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Service mesh and K3s technology progressions that are useful if you work with cloud-native projects


Every year, the Cloud Native Computing Foundation (CNCF) and The Linux Foundation organize large-scale events that are planned, delivered, and treasured by open source contributors, companies, and users across the world. This year, another successful KubeCon and CloudNativeCon Europe event was held from 17 – 20 August and it was conducted in full virtual mode, which made it even more special and collaborative. It included an enthusiastic audience and openhearted contributions that poured in from individuals and companies all over the world who are actively involved in many open source projects that are owned by the CNCF.

This event is a real festival for developers and technology enthusiasts: creators, contributors, and users. I attended this virtual summit and want to share two useful technology progressions that you must know if your projects involve cloud-native technologies.

Service mesh: No more just a mesh

Besides Kubernetes, CNCF service mesh projects, such as Linkerd, are very popular. This technology is no more than a buzzword or a fancy technology that is used for managing a mesh of microservices only. There are so many advanced use cases and developments that are happening around service mesh. On one side, it is getting ready for complex multicluster and hybrid cluster meshes, and on the other, there are horizontal use cases that are emerging and taking shape.

This is a prominent area that caught my attention during this year’s KubeCon and CloudNativeCon event. One of the horizontal use cases that I learned about are network functions through a service mesh. This project is named Network Service Mesh (NSM) and it is a CNCF sandbox project. This is of great interest for telco grade network services and network management functions.

NSM is an extension of service mesh that is inspired by the Istio service mesh. NSM provides “missing” Kubernetes networking capabilities between containers that are running services or with external endpoints. It provides these capabilities by using a simple set of APIs. It provides the ease and functionality of a service mesh, but for an L3 level of payloads and functionality. It provides a workload-to-workload granular level of functionality and a loosely coupled, heterogeneous network configuration.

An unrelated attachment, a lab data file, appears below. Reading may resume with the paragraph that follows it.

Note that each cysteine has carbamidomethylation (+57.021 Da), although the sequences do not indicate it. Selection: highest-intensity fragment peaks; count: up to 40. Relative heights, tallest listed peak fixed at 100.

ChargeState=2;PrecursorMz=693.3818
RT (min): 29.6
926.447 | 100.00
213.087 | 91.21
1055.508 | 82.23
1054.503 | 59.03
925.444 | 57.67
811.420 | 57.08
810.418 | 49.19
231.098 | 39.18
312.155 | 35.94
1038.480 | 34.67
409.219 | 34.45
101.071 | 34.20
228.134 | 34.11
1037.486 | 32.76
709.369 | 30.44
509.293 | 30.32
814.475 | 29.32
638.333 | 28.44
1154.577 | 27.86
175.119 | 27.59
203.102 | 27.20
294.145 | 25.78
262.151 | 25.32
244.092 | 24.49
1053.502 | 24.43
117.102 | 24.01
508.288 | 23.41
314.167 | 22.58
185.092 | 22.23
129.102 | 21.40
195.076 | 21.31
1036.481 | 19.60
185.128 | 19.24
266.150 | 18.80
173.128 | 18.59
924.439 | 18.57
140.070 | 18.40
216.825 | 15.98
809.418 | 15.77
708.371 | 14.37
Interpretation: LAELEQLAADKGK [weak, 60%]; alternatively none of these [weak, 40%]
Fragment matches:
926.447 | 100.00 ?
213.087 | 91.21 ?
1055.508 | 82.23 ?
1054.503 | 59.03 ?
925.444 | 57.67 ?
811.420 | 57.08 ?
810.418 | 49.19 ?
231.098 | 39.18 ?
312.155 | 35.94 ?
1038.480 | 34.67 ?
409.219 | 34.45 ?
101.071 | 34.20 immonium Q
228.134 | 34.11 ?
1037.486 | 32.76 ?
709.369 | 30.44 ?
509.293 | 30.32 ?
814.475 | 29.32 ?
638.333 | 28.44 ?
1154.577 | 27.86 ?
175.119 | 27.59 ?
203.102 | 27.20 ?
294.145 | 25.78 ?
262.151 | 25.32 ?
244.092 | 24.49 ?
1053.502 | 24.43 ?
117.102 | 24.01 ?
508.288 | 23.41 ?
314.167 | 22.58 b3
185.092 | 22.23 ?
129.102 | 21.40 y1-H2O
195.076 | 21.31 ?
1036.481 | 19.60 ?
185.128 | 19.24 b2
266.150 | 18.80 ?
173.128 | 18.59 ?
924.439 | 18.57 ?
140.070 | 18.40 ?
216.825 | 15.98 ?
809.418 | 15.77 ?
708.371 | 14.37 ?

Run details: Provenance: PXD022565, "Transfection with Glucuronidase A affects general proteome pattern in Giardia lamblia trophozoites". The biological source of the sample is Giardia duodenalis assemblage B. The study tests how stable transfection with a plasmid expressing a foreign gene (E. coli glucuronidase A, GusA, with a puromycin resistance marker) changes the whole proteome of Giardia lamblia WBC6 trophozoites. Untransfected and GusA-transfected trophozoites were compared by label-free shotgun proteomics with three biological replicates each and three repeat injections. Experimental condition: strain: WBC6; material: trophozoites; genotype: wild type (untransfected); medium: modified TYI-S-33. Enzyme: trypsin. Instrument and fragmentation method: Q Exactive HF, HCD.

Diagram of Network Service Mesh hybrid and multicloud connectivity and security

Source: Network Service Mesh

For example, the use of NSM requests for a new network functionality can be routed between heterogeneous workloads such as virtual machine (VM) networking to pod networking through a mesh of services that operate at the L2/L3 level. This can make network functionalities, connectivity between heterogeneous workloads across inter-cluster environments, and their provisioning much easier than before. It can also be highly useful for advancement in telecom and 5G use cases. Therefore, many telcos, such as Ericsson, Cisco, and Juniper Networks, are heavily investing and working on deep use cases of NSM. If this sounds interesting to you and you want to know more about NSM or other service mesh use cases, then do not miss watching the replay of the Building the cloud-native telco with Network Service Mesh talk from KubeCon and check out the Network Service Mesh project.

K3s: Small, yet powerful, baby of K8s

Use cases at the edge are the next big thing taking shape for good. At this year’s event, I was curious to know what the Kubernetes (K8s) or cloud-native communities are doing for that. Interestingly, I found the K3s project talks. In simple terms, K3s is a lightweight Kubernetes version. It is designed to support Kubernetes on an infrastructure with minimal resource availability or requirements. It is growing popular for two main design patterns, apart from many others that might evolve:

  1. For edge use cases, such as IoT devices, wind turbines, and set-top boxes.
  2. For having multiple small, self-sufficient clusters that can be used for CI/CD, development, and test setups, for instance.

K3s is evolving well for edge use cases where you mostly have CPU and memory constraints. There are some real merits in using K3s. For example, installing K3s is super easy and prepares a single node cluster for use with minimal effort. Helm charts are built into K3s, which makes it easier to perform installations. After installation, you can easily add more worker nodes by running k3s-agent on other machines and connecting it with the same K3s cluster by sharing some necessary secret tokens between the control plane and worker nodes that make it ready for use. It uses manifests and popular Kubernetes concepts, such as static pods that take care of bringing up the applications at the start of the cluster itself, which is how embedded software typically loads and starts functioning without manual intervention.

Diagram of how the K3s Server and Agent work

Source: K3s

K3s is very lightweight and provides a single binary whose size is as low as around 50 MB with a memory footprint of around 300 MB. Though it is becoming popular for edge use cases, it works well for small application clusters and even for pipelines (CI/CD). There is lot of excitement in the open source community since K3s was accepted as sandbox project by the CNCF in August. If you want to learn more, then watch the Running K3s, lightweight Kubernetes, in production for the edge and beyond talk from KubeCon and read the K3s project documentation.

Next steps

The KubeCon and CloudNativeCon North America 2020 virtual event is scheduled for 17-20 November. I encourage you to register and attend.